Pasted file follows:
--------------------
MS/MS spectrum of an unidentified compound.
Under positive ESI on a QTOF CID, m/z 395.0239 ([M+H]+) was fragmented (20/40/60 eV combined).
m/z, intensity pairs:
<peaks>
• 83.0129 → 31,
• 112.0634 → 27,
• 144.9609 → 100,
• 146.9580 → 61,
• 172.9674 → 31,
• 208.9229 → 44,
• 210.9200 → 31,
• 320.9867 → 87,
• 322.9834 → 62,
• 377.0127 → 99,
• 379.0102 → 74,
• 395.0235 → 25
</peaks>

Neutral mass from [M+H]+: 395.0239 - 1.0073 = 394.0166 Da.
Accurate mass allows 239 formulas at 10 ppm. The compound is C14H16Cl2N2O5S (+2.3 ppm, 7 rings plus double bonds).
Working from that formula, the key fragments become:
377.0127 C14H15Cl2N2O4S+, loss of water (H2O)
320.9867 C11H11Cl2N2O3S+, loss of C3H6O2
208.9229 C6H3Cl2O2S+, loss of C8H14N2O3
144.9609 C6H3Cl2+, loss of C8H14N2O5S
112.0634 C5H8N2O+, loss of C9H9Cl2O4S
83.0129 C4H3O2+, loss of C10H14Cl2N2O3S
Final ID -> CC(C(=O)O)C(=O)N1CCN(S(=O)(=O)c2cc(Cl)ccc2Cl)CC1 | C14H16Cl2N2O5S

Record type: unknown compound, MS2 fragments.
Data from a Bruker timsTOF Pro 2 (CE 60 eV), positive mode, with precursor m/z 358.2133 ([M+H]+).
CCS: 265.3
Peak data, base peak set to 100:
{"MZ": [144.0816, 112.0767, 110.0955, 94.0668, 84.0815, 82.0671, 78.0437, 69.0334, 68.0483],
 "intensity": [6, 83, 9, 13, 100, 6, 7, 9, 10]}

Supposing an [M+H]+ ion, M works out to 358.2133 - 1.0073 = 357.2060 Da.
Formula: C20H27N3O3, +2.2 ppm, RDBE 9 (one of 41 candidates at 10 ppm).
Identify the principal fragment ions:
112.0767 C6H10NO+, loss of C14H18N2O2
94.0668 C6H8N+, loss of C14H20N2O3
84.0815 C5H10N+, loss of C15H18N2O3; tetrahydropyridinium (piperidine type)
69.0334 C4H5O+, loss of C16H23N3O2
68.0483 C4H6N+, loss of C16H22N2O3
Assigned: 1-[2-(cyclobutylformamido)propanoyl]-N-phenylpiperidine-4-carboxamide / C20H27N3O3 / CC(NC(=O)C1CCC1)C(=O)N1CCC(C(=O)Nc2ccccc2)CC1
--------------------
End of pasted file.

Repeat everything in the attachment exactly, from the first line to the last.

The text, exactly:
MS/MS spectrum of an unidentified compound.
Under positive ESI on a QTOF CID, m/z 395.0239 ([M+H]+) was fragmented (20/40/60 eV combined).
m/z, intensity pairs:
<peaks>
• 83.0129 → 31,
• 112.0634 → 27,
• 144.9609 → 100,
• 146.9580 → 61,
• 172.9674 → 31,
• 208.9229 → 44,
• 210.9200 → 31,
• 320.9867 → 87,
• 322.9834 → 62,
• 377.0127 → 99,
• 379.0102 → 74,
• 395.0235 → 25
</peaks>

Neutral mass from [M+H]+: 395.0239 - 1.0073 = 394.0166 Da.
Accurate mass allows 239 formulas at 10 ppm. The compound is C14H16Cl2N2O5S (+2.3 ppm, 7 rings plus double bonds).
Working from that formula, the key fragments become:
377.0127 C14H15Cl2N2O4S+, loss of water (H2O)
320.9867 C11H11Cl2N2O3S+, loss of C3H6O2
208.9229 C6H3Cl2O2S+, loss of C8H14N2O3
144.9609 C6H3Cl2+, loss of C8H14N2O5S
112.0634 C5H8N2O+, loss of C9H9Cl2O4S
83.0129 C4H3O2+, loss of C10H14Cl2N2O3S
Final ID -> CC(C(=O)O)C(=O)N1CCN(S(=O)(=O)c2cc(Cl)ccc2Cl)CC1 | C14H16Cl2N2O5S

Record type: unknown compound, MS2 fragments.
Data from a Bruker timsTOF Pro 2 (CE 60 eV), positive mode, with precursor m/z 358.2133 ([M+H]+).
CCS: 265.3
Peak data, base peak set to 100:
{"MZ": [144.0816, 112.0767, 110.0955, 94.0668, 84.0815, 82.0671, 78.0437, 69.0334, 68.0483],
 "intensity": [6, 83, 9, 13, 100, 6, 7, 9, 10]}

Supposing an [M+H]+ ion, M works out to 358.2133 - 1.0073 = 357.2060 Da.
Formula: C20H27N3O3, +2.2 ppm, RDBE 9 (one of 41 candidates at 10 ppm).
Identify the principal fragment ions:
112.0767 C6H10NO+, loss of C14H18N2O2
94.0668 C6H8N+, loss of C14H20N2O3
84.0815 C5H10N+, loss of C15H18N2O3; tetrahydropyridinium (piperidine type)
69.0334 C4H5O+, loss of C16H23N3O2
68.0483 C4H6N+, loss of C16H22N2O3
Assigned: 1-[2-(cyclobutylformamido)propanoyl]-N-phenylpiperidine-4-carboxamide / C20H27N3O3 / CC(NC(=O)C1CCC1)C(=O)N1CCC(C(=O)Nc2ccccc2)CC1